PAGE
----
Cambridge launched a new and improved interface for their eBooks, Cambridge Books Online. It’s a great looking and intuitive interface with a wide array of features. There are a couple of important things to know about searching CBO up front. First, the basic citation and table of contents information is freely available for anyone to search, logins and authentication are only required for viewing PDFs of chapters. Second, Cambridge journal content is also indexed in the CBO interface. Once selected to view, a user is then taken to the journals interface for the content (CJO). I’ve listed some general comments about the content and interface features below. Most of the interface changes were implemented based on user feedback. I’m sure there is much more to explore in this product, but here are a few things to start:
Cambridge Books Online (searching eBooks and journal content)
Content - The platform contains 10,000 book titles (and simultaneously searches thousands of journal articles) from across all of the subject areas that Cambridge publishes — Humanities, Social Science, Science and Medicine. Additionally, Only Cambridge University Press titles appear on the platform and new titles are added each month during the first week of the month. Cambridge will be migrating their existing and new reference titles in early 2011. Textbooks are not included. Continue reading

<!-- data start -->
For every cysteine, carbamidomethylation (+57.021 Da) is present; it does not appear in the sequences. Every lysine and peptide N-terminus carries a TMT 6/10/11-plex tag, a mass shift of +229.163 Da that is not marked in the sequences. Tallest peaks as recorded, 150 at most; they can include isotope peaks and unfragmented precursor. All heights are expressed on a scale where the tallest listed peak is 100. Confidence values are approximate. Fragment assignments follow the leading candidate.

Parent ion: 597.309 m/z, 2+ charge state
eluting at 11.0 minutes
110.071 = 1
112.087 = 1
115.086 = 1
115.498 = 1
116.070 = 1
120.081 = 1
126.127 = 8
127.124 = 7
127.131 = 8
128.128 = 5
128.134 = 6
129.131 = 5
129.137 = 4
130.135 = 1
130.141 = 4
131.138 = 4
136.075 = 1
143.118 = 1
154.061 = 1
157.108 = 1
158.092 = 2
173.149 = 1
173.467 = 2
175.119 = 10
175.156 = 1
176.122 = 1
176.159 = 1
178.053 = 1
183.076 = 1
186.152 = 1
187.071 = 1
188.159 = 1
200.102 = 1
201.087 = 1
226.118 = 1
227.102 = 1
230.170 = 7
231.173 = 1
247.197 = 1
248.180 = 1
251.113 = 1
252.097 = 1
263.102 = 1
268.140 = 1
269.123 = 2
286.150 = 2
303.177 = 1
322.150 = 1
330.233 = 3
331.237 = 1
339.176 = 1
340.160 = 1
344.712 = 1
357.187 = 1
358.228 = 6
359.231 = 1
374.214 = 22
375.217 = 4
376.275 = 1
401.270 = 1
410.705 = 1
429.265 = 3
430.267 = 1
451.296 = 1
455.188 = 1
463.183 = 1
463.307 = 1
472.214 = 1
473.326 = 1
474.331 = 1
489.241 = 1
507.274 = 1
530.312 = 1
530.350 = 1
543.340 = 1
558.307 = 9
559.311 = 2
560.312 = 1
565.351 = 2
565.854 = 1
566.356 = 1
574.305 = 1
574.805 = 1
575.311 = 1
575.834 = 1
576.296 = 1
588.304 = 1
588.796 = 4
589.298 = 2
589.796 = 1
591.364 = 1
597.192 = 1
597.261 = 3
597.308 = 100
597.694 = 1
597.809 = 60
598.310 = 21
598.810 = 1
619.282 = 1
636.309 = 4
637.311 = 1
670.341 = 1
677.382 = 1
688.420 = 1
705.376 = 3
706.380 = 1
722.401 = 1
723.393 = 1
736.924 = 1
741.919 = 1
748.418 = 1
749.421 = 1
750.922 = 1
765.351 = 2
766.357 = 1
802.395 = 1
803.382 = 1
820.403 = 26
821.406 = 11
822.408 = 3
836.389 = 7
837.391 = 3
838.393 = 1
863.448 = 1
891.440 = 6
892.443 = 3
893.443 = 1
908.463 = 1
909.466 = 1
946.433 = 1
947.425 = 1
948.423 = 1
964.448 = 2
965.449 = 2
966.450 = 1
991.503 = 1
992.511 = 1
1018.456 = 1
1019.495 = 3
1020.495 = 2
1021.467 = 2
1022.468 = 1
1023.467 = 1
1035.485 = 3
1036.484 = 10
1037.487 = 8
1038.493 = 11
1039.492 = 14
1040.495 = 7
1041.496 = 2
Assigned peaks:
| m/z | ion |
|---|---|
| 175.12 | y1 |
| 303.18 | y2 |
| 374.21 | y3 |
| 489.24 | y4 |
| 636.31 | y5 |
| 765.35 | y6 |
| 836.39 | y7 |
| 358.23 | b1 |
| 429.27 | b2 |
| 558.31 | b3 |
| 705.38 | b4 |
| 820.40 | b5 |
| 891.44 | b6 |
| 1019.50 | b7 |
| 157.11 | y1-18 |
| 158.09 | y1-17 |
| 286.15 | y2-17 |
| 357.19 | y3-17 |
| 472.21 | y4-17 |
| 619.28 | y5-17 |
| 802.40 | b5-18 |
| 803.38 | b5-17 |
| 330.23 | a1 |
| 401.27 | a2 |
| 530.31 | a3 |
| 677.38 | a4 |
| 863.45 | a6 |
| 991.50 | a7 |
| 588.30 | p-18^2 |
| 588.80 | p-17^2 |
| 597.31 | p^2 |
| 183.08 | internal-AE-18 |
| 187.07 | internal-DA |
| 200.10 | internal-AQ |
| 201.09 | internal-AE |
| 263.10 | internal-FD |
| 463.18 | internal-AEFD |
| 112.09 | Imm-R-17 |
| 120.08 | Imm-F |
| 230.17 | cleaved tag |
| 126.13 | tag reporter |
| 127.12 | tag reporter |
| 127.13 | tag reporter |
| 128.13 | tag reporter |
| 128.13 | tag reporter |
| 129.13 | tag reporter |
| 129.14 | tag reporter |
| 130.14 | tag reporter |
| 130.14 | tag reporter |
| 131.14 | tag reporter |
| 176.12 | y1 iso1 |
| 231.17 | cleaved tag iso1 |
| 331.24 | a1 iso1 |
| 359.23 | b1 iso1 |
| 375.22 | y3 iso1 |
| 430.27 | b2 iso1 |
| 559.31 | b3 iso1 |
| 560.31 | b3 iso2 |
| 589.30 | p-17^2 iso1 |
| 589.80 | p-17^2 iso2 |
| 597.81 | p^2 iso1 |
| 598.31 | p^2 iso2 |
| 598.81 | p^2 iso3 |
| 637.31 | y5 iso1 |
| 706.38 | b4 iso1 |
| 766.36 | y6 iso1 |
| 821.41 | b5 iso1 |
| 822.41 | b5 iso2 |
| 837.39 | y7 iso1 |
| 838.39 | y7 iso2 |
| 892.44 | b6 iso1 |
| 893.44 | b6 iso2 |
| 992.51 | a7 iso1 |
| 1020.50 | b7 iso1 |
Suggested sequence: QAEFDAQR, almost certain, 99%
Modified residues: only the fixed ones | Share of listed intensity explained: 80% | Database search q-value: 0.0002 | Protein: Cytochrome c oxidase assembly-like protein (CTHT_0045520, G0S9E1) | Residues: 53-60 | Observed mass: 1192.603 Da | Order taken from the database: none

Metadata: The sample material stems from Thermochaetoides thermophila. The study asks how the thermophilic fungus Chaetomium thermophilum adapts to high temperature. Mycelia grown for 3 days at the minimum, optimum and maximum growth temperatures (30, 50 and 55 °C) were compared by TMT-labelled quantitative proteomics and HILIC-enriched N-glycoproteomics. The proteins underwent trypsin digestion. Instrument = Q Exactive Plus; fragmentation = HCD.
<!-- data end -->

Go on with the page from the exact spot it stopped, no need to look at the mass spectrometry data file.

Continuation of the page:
More good news for eBook discovery! OCLC and ebrary are working together to add records for the ebrary ebook catalog to WorldCat. ebrary’s growing selection of over 170,000 authoritative ebooks in all subject areas will be represented in WorldCat with a link to the ebrary platform. Libraries that subscribe to ebrary ebooks can have ebrary set holdings automatically for the relevant records. WorldCat Local authenticated users will then be able to link directly to ebrary ebooks from the corresponding WorldCat records. Web users searching through WorldCat.org will be able link to the ebrary platform to preview the ebooks and find out how their library might be able to access them. Libraries may choose to share records for their own theses and dissertations, special collections, and other electronic documents hosted by ebrary.
To find out more about ebook and econtent partnerships with OCLC, contact Bill Carney, OCLC Content Manager, at firstname.lastname@example.org.
Great news for eBook exposure! In an effort to maximize the visibility and value of libraries’ full collections, OCLC is adding records to WorldCat that represent digitized books from the Google Books Library Project and the HathiTrust Digital Library to provide greater access to and increased visibility of these rich digitized collections.
OCLC is working with libraries, Google and the HathiTrust to derive new MARC records that represent these digital collections based on the rich collection of print records contributed to WorldCat by the OCLC membership over the last 40 years. Searchers will begin seeing these records in WorldCat immediately. OCLC will continue to add records for these collections to WorldCat on an ongoing basis.
I’m way behind on posting links to articles I’ve bookmarked in delicious. There’s been so much activity in the industry these last few weeks that I can’t keep up. So, here is a long list of things I’ve found from the past month.